Sam Taggart
CLA, CPI, CTD, LabVIEW Champion
DQMH Trusted Advisor
Read about my thoughts on Software Development at sasworkshops.com/blog
GCentral
0 Kudos
Message 13 of 19
(293 Views)

@Taggart wrote:

@Darren wrote:

One reason it makes sense to be an async module is for database connection management. I've worked with a cloneable database module where each clone manages the database connection, which also gives you the ability to do more sophisticated behavior like automatically attempting reconnects if the connection is lost, transparent to the end user of the public API of the database module.


That makes sense.

 

I mostly use SQLite (Thank you Dr. Powell!) so managing connections is generally not an issue.


Although as I am writing this I recall a project I did recently that used SQLite where I did have a database module - not for connection issues, just a general architecture decision I made and I can't even recall why. Singleton though, not cloneable. And I did wrap the database in a class, but instead of passing the class around to all the modules, I wrapped it in a DQMH module and sent requests - maybe to offload DB overhead to a parallel thread?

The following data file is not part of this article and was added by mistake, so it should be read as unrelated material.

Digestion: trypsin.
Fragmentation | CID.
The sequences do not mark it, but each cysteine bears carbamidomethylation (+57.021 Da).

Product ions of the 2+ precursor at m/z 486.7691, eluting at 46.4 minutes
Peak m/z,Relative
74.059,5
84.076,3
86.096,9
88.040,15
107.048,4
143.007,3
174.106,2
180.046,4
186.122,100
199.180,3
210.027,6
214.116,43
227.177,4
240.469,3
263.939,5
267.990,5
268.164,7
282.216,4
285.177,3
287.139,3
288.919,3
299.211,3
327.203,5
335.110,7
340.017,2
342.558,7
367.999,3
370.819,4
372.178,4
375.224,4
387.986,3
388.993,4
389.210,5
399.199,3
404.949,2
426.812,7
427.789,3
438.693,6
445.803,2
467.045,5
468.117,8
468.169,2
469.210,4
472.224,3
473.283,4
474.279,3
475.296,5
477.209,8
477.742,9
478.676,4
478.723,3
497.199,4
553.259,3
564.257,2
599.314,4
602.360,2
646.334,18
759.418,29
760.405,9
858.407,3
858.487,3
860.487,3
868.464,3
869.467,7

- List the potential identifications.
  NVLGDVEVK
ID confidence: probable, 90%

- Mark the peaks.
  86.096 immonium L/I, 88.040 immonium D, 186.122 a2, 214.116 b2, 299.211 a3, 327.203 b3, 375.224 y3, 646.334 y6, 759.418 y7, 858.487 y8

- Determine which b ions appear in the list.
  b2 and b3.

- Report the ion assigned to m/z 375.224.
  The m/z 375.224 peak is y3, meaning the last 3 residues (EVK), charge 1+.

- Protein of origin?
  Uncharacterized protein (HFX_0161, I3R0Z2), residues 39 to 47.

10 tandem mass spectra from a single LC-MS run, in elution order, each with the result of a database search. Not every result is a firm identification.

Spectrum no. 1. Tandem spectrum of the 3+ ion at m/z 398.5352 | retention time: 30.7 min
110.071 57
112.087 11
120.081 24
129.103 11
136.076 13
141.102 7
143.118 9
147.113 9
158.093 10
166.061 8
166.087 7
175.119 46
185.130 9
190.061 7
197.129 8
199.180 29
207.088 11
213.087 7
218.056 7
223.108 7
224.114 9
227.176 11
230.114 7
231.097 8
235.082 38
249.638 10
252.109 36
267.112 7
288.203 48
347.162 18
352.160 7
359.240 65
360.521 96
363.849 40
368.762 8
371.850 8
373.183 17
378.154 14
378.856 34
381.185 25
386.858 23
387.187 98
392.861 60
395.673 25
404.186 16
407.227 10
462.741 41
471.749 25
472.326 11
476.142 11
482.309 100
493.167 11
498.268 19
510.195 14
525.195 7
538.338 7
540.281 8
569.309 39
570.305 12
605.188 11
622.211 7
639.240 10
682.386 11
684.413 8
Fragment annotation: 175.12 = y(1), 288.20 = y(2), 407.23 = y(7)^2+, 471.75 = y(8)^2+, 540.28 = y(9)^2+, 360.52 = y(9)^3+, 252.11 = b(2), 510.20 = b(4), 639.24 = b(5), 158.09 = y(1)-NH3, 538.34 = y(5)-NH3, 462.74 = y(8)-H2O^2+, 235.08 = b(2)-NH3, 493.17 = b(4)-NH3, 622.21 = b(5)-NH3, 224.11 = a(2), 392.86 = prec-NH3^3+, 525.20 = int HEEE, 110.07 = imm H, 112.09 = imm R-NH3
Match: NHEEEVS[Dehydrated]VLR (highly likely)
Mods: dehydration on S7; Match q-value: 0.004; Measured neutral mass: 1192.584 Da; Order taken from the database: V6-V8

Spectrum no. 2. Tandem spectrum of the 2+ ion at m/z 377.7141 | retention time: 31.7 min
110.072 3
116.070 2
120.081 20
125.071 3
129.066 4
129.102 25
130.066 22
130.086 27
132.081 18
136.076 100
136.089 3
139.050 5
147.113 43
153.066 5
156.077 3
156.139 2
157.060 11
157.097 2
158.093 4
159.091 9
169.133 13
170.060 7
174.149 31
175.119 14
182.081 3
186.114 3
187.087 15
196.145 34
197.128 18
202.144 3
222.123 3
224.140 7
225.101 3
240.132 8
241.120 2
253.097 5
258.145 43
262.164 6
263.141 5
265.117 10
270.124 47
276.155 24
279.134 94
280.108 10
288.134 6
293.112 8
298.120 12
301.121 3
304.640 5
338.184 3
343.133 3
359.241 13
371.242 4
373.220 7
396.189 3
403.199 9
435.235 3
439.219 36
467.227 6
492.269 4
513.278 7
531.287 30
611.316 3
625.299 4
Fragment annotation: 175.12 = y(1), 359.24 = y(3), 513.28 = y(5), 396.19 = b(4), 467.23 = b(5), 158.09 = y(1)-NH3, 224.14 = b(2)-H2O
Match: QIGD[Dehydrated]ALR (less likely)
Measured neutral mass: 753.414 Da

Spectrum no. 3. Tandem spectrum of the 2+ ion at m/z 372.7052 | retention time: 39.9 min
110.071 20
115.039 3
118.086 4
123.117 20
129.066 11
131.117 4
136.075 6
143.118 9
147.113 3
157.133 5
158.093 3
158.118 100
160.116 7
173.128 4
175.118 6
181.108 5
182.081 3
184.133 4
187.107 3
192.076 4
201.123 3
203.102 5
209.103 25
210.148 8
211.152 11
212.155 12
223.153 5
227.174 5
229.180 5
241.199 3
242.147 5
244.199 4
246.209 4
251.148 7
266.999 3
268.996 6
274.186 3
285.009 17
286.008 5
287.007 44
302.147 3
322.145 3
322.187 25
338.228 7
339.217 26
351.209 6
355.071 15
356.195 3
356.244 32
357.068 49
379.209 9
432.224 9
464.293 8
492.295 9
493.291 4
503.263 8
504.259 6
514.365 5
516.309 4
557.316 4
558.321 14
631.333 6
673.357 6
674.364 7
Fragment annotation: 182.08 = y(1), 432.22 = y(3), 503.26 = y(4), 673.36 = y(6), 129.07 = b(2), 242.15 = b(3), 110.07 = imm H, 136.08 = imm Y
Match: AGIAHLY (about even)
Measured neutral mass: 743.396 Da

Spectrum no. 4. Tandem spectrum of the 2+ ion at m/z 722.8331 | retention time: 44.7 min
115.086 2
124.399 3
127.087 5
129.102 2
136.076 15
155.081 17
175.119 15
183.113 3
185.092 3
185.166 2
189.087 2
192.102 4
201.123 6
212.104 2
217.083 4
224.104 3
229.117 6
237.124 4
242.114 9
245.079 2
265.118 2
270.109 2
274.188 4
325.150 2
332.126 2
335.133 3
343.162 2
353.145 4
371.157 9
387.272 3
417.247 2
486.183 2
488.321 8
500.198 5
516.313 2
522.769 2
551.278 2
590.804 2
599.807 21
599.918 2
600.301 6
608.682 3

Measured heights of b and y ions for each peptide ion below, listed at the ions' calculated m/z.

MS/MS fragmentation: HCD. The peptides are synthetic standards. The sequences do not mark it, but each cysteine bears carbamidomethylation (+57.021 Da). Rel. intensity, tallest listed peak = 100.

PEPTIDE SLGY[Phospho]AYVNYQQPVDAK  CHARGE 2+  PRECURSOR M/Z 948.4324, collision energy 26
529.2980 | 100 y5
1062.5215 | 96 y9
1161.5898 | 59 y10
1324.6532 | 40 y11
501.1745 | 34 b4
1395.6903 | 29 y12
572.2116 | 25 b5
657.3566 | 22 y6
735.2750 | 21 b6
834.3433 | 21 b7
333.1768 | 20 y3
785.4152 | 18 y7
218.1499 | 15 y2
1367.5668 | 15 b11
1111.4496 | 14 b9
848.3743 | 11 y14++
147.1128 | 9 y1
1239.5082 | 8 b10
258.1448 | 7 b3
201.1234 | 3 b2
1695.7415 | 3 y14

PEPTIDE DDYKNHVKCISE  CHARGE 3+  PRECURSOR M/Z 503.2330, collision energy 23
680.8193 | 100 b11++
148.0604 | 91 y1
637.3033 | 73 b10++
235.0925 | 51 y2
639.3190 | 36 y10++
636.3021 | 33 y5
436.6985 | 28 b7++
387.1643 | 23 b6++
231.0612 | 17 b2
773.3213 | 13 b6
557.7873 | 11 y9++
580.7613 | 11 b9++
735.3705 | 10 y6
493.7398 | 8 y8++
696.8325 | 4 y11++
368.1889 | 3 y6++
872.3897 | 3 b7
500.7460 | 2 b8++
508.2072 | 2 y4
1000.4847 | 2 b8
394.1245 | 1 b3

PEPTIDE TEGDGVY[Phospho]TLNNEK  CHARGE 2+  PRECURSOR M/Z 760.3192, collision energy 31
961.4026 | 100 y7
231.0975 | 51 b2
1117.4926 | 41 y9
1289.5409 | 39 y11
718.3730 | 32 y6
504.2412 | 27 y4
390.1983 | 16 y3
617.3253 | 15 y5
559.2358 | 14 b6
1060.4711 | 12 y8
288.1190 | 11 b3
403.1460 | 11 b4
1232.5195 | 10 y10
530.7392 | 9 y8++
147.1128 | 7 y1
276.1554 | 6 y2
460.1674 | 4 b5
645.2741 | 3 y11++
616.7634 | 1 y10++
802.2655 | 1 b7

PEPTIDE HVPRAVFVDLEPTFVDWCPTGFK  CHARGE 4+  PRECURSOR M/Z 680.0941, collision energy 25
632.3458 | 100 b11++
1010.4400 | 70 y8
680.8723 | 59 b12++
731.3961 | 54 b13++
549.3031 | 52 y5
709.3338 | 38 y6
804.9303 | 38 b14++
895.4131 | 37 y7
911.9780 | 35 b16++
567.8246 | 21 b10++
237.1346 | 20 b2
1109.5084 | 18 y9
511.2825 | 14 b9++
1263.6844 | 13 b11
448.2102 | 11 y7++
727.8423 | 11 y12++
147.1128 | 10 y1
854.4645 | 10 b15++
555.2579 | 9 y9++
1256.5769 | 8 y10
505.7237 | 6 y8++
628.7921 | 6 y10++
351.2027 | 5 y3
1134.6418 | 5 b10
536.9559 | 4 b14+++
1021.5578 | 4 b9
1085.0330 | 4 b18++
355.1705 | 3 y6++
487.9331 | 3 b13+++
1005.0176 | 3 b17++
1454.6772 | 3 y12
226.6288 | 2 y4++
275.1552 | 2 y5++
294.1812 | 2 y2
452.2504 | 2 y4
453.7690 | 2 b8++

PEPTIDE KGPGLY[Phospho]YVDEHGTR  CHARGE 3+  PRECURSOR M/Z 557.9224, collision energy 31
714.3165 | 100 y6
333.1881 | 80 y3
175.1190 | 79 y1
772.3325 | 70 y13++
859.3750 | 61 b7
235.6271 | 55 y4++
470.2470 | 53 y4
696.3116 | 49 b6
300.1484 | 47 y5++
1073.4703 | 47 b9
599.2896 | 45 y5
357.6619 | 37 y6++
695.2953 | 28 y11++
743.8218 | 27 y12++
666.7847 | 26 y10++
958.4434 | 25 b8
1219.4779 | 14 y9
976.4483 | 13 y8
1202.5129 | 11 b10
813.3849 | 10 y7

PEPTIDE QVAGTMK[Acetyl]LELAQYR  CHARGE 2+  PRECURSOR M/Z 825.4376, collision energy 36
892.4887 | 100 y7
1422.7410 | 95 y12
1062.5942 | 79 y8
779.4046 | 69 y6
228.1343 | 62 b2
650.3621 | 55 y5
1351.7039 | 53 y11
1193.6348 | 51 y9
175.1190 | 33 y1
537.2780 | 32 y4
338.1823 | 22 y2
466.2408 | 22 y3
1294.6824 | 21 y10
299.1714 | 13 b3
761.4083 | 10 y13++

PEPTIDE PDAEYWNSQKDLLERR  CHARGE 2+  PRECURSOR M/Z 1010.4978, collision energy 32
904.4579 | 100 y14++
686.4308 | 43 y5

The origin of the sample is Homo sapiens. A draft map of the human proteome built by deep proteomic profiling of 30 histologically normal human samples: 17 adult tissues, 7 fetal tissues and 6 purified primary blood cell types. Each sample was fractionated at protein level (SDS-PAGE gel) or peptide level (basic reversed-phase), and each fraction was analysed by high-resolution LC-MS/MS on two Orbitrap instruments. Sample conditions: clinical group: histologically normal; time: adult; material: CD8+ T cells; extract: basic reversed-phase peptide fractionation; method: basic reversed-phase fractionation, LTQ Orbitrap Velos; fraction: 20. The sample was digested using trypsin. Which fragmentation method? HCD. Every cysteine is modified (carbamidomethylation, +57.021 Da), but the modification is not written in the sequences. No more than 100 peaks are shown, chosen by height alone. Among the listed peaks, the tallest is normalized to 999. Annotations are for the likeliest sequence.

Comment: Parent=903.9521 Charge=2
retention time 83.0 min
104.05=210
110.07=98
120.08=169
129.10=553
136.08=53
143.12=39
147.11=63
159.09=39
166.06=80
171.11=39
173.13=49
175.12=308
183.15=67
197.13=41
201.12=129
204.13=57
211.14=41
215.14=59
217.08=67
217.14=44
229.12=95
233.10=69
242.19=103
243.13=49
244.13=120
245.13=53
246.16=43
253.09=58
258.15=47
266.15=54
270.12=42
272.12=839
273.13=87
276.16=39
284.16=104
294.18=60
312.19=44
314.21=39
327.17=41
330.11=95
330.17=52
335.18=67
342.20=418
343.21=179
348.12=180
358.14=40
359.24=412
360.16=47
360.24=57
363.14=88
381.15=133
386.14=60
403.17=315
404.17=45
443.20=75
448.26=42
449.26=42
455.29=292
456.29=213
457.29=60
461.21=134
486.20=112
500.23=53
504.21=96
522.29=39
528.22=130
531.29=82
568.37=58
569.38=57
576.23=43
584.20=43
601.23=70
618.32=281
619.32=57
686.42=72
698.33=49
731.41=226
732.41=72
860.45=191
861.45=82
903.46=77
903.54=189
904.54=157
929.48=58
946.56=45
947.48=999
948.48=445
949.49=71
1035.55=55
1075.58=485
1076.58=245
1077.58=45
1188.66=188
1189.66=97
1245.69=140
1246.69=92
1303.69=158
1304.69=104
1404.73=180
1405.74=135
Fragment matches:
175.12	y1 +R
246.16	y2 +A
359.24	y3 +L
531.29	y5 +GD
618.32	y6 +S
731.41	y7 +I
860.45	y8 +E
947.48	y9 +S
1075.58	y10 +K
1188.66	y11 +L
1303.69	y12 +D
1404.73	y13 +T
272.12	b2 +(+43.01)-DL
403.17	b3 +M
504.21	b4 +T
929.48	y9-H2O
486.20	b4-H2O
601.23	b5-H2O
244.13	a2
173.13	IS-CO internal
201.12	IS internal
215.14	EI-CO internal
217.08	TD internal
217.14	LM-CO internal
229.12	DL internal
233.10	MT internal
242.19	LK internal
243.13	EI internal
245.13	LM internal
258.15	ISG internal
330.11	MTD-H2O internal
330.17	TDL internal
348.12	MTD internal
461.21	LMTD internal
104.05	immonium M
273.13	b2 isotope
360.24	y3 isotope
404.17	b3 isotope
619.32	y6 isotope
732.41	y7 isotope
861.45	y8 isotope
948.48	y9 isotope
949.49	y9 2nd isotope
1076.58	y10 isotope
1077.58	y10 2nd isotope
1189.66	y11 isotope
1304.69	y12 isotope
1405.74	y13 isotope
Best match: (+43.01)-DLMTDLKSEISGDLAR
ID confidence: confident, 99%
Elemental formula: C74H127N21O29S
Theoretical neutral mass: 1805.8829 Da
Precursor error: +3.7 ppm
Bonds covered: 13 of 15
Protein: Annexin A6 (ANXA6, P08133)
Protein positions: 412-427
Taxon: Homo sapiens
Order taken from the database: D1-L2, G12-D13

Sam Taggart
CLA, CPI, CTD, LabVIEW Champion
DQMH Trusted Advisor
Read about my thoughts on Software Development at sasworkshops.com/blog
GCentral
0 Kudos
Message 14 of 19
(292 Views)
0 Kudos
Message 15 of 19
(279 Views)


Although as I am writing this I recall a project I did recently that used SQLite where I did have a database module - not for connection issues, just a general architecture decision I made and I can't even recall why. Singleton though, not cloneable. And I did wrap the database in a class, but instead of passing the class around to all the modules, I wrapped it in a DQMH module and sent requests - maybe to offload DB overhead to a parallel thread?


I find wrapping a class inside a module easier.

 

Because if you have a class available to multiple modules, then you're stuffing around with DVRs and breaking the dataflow.

Christopher Farmer

Certified LabVIEW Architect and LabVIEW Champion
DQMH Trusted Advisor
https://wiredinsoftware.com.au

0 Kudos
Message 16 of 19
(264 Views)
Solution